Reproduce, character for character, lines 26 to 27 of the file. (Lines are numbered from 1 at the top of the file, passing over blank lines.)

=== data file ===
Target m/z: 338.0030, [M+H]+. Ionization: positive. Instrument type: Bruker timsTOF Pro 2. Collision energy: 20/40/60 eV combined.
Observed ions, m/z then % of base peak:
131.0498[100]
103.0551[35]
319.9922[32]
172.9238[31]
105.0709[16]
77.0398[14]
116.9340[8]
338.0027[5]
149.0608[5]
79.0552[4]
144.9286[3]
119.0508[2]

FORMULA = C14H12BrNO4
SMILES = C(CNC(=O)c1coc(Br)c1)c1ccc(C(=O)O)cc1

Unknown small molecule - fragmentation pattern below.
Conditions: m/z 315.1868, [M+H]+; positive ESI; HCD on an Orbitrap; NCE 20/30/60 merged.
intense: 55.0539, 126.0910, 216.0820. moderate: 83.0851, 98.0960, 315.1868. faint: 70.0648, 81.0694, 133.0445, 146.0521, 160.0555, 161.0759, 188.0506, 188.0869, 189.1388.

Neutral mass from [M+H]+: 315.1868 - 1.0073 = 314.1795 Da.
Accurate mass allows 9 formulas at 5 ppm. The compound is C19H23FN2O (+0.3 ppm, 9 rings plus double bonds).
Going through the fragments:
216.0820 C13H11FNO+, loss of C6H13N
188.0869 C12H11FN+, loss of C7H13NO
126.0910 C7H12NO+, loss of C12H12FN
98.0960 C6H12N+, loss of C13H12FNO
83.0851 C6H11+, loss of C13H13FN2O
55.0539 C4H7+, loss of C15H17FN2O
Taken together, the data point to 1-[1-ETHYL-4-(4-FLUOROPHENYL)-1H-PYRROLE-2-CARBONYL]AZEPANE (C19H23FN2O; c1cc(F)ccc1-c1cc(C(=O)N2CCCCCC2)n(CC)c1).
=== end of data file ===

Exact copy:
98.0960 C6H12N+, loss of C13H12FNO
83.0851 C6H11+, loss of C13H13FN2O